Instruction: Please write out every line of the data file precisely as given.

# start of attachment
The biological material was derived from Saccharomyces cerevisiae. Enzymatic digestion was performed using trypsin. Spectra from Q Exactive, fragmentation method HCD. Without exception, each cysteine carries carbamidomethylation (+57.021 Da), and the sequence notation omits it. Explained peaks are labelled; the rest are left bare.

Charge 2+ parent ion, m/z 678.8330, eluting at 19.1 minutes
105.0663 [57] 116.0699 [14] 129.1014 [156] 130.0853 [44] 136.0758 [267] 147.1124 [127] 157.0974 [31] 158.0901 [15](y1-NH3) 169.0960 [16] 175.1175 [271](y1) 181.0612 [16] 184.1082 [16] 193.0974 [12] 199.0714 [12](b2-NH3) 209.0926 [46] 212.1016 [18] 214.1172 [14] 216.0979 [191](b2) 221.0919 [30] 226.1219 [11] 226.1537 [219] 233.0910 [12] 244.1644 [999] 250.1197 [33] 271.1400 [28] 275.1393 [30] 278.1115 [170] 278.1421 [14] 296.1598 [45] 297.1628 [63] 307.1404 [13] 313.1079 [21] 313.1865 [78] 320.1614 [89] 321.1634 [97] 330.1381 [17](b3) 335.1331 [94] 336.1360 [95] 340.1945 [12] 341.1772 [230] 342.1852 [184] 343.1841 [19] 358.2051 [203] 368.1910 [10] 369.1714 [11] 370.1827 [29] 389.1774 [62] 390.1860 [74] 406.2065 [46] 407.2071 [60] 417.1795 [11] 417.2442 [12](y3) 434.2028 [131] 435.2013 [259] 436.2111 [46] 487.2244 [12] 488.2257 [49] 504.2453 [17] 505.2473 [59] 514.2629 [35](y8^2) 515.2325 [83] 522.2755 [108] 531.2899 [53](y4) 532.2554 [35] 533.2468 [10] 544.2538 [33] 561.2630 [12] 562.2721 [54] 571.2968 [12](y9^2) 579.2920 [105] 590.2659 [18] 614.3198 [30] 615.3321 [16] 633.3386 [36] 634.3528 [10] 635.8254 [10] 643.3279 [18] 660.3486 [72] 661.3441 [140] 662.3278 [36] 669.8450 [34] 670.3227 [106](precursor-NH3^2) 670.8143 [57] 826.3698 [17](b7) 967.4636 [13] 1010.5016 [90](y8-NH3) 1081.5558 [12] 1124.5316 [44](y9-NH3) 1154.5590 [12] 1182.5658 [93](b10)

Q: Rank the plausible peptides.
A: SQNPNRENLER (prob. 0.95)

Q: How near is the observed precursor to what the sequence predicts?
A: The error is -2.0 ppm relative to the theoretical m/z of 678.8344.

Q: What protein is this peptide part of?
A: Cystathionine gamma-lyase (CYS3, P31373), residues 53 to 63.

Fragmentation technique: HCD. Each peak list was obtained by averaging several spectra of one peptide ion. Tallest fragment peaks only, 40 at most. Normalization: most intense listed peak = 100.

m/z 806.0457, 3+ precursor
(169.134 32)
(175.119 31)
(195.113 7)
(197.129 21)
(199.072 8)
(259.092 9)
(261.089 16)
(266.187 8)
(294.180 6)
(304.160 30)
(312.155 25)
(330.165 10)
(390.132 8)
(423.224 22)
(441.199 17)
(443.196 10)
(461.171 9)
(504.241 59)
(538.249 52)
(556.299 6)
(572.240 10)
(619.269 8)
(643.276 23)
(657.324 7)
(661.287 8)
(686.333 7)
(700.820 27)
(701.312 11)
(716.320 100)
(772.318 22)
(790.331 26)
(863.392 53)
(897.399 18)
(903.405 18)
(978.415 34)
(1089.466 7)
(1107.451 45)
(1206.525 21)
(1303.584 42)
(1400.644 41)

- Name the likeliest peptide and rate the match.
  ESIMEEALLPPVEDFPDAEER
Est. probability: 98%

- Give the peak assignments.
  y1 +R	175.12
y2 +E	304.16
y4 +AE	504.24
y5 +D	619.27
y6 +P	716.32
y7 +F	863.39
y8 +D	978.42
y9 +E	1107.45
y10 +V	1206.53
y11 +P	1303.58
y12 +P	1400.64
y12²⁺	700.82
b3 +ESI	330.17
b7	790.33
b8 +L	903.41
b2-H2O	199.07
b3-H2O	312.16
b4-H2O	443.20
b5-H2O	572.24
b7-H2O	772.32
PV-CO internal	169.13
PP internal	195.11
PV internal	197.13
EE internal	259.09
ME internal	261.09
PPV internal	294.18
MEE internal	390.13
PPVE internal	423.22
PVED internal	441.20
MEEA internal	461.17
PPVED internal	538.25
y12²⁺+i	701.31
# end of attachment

The biological material was derived from Saccharomyces cerevisiae. Enzymatic digestion was performed using trypsin. Spectra from Q Exactive, fragmentation method HCD. Without exception, each cysteine carries carbamidomethylation (+57.021 Da), and the sequence notation omits it. Explained peaks are labelled; the rest are left bare.

Charge 2+ parent ion, m/z 678.8330, eluting at 19.1 minutes
105.0663 [57] 116.0699 [14] 129.1014 [156] 130.0853 [44] 136.0758 [267] 147.1124 [127] 157.0974 [31] 158.0901 [15](y1-NH3) 169.0960 [16] 175.1175 [271](y1) 181.0612 [16] 184.1082 [16] 193.0974 [12] 199.0714 [12](b2-NH3) 209.0926 [46] 212.1016 [18] 214.1172 [14] 216.0979 [191](b2) 221.0919 [30] 226.1219 [11] 226.1537 [219] 233.0910 [12] 244.1644 [999] 250.1197 [33] 271.1400 [28] 275.1393 [30] 278.1115 [170] 278.1421 [14] 296.1598 [45] 297.1628 [63] 307.1404 [13] 313.1079 [21] 313.1865 [78] 320.1614 [89] 321.1634 [97] 330.1381 [17](b3) 335.1331 [94] 336.1360 [95] 340.1945 [12] 341.1772 [230] 342.1852 [184] 343.1841 [19] 358.2051 [203] 368.1910 [10] 369.1714 [11] 370.1827 [29] 389.1774 [62] 390.1860 [74] 406.2065 [46] 407.2071 [60] 417.1795 [11] 417.2442 [12](y3) 434.2028 [131] 435.2013 [259] 436.2111 [46] 487.2244 [12] 488.2257 [49] 504.2453 [17] 505.2473 [59] 514.2629 [35](y8^2) 515.2325 [83] 522.2755 [108] 531.2899 [53](y4) 532.2554 [35] 533.2468 [10] 544.2538 [33] 561.2630 [12] 562.2721 [54] 571.2968 [12](y9^2) 579.2920 [105] 590.2659 [18] 614.3198 [30] 615.3321 [16] 633.3386 [36] 634.3528 [10] 635.8254 [10] 643.3279 [18] 660.3486 [72] 661.3441 [140] 662.3278 [36] 669.8450 [34] 670.3227 [106](precursor-NH3^2) 670.8143 [57] 826.3698 [17](b7) 967.4636 [13] 1010.5016 [90](y8-NH3) 1081.5558 [12] 1124.5316 [44](y9-NH3) 1154.5590 [12] 1182.5658 [93](b10)

Q: Rank the plausible peptides.
A: SQNPNRENLER (prob. 0.95)

Q: How near is the observed precursor to what the sequence predicts?
A: The error is -2.0 ppm relative to the theoretical m/z of 678.8344.

Q: What protein is this peptide part of?
A: Cystathionine gamma-lyase (CYS3, P31373), residues 53 to 63.

Fragmentation technique: HCD. Each peak list was obtained by averaging several spectra of one peptide ion. Tallest fragment peaks only, 40 at most. Normalization: most intense listed peak = 100.

m/z 806.0457, 3+ precursor
(169.134 32)
(175.119 31)
(195.113 7)
(197.129 21)
(199.072 8)
(259.092 9)
(261.089 16)
(266.187 8)
(294.180 6)
(304.160 30)
(312.155 25)
(330.165 10)
(390.132 8)
(423.224 22)
(441.199 17)
(443.196 10)
(461.171 9)
(504.241 59)
(538.249 52)
(556.299 6)
(572.240 10)
(619.269 8)
(643.276 23)
(657.324 7)
(661.287 8)
(686.333 7)
(700.820 27)
(701.312 11)
(716.320 100)
(772.318 22)
(790.331 26)
(863.392 53)
(897.399 18)
(903.405 18)
(978.415 34)
(1089.466 7)
(1107.451 45)
(1206.525 21)
(1303.584 42)
(1400.644 41)

- Name the likeliest peptide and rate the match.
  ESIMEEALLPPVEDFPDAEER
Est. probability: 98%

- Give the peak assignments.
  y1 +R	175.12
y2 +E	304.16
y4 +AE	504.24
y5 +D	619.27
y6 +P	716.32
y7 +F	863.39
y8 +D	978.42
y9 +E	1107.45
y10 +V	1206.53
y11 +P	1303.58
y12 +P	1400.64
y12²⁺	700.82
b3 +ESI	330.17
b7	790.33
b8 +L	903.41
b2-H2O	199.07
b3-H2O	312.16
b4-H2O	443.20
b5-H2O	572.24
b7-H2O	772.32
PV-CO internal	169.13
PP internal	195.11
PV internal	197.13
EE internal	259.09
ME internal	261.09
PPV internal	294.18
MEE internal	390.13
PPVE internal	423.22
PVED internal	441.20
MEEA internal	461.17
PPVED internal	538.25
y12²⁺+i	701.31